New Jersey Court Bans Medicaid Planning By Non-Lawyers

Over the past three decades, the increasing costs of long term care have led many individuals and families to look for ways to preserve the assets which they have spent a lifetime accumulating. In that regard, the discipline of elder law has arisen and has been a focus of practice for many attorneys. As the need for advocacy in this area of law has increased, so too has the number of non-lawyer individuals or other groups seeking to provide services in this area.

Recently, the New Jersey Supreme Court issued what is known as Opinion 53. The purpose of this opinion was to distinguish actions which are permissible by non-lawyers as opposed to those which rise to the unauthorized practice of law. The Court recognized the legitimacy of certain functions by non-lawyers. Its basis in allowing same is based on federal Medicaid law which provides, in relevant part, that States “must allow individual(s) of the applicant or beneficiary’s choice to assist in the application process or during a renewal of eligibility.” 42 C.F.R. Section 435.908(b) includes “legal counsel, a relative, a friend, or other spokesman” in any hearing on agency action or decisions. 42 C.F.R. Section 431.206(b)(3). To that extent, the federal regulations permit States to certify staff and volunteers to act as application assistors. 42 C.F.R. Section 435.908(c). “Certified” assistance includes “providing information on insurance affordability programs and coverage options, helping individuals complete an application or renewal, working with the individual to provide required documentation, submitting applications and renewals to the agency, interacting with the agency on the status of such applications and renewals, assisting individuals with responding to any requests from the agency, and managing their case between the eligibility determination and regularly scheduled renewals.” Id. at (c)(2).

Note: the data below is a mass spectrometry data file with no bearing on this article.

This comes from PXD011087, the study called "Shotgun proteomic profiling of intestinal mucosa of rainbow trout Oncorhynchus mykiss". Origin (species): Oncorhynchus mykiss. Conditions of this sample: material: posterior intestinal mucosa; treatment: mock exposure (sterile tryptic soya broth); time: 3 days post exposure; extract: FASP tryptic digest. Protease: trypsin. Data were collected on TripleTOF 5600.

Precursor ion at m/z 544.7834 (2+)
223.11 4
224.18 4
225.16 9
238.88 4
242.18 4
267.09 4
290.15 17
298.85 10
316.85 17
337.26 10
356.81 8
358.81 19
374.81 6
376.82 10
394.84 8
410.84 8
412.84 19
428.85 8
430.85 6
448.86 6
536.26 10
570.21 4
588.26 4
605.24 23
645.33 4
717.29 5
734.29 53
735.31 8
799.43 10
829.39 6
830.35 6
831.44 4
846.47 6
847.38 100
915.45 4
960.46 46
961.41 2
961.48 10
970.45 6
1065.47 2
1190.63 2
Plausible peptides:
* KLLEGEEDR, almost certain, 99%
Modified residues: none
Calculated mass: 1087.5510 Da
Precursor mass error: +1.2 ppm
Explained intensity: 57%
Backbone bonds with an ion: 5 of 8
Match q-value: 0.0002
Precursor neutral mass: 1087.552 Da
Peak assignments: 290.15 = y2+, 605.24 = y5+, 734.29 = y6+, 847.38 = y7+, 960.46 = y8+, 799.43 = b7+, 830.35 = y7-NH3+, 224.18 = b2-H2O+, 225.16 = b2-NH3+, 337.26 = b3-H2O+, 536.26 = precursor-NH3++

The Court strongly held, “While non-lawyer Medicaid advisors may provide these limited services, the Committee finds that it is the unauthorized practice of law when non-lawyers provide advice in matters that require the professional judgment of a lawyer. Hence, only a lawyer may provide legal advice on issues such as strategies for Medicaid eligibility, including provisions of wills and powers of attorney; on the need for guardianships and the authority to transfer assets; on nursing home laws; on transfers of property; on the impact of marriage and divorce; and on estate administration and the elective share.” In making this finding, the Court reflected upon instances where the advice of non-lawyers caused substantial harm to the public.

Specifically, it noted, “……, non-lawyer advisors advised a family member that she could receive monies as a caregiver when the family member did not qualify for that status; advised a family member to spend down an IRA when it would have been more reasonable to purchase an annuity with those monies; advised a family member to draw down her assets when it would have been more sensible to transfer monies to a disabled child; advised a family member to transfer real estate when it would have been prudent to address the significant tax implications of that plan; and the like.”

Abraham Lincoln has been quoted as saying, “He who represents himself has a fool for a client.” In issuing its opinion, the Court does not impede this right. On the other hand, it has taken a firm step to insure that non-attorneys do not make fools of those who would otherwise be represented by them.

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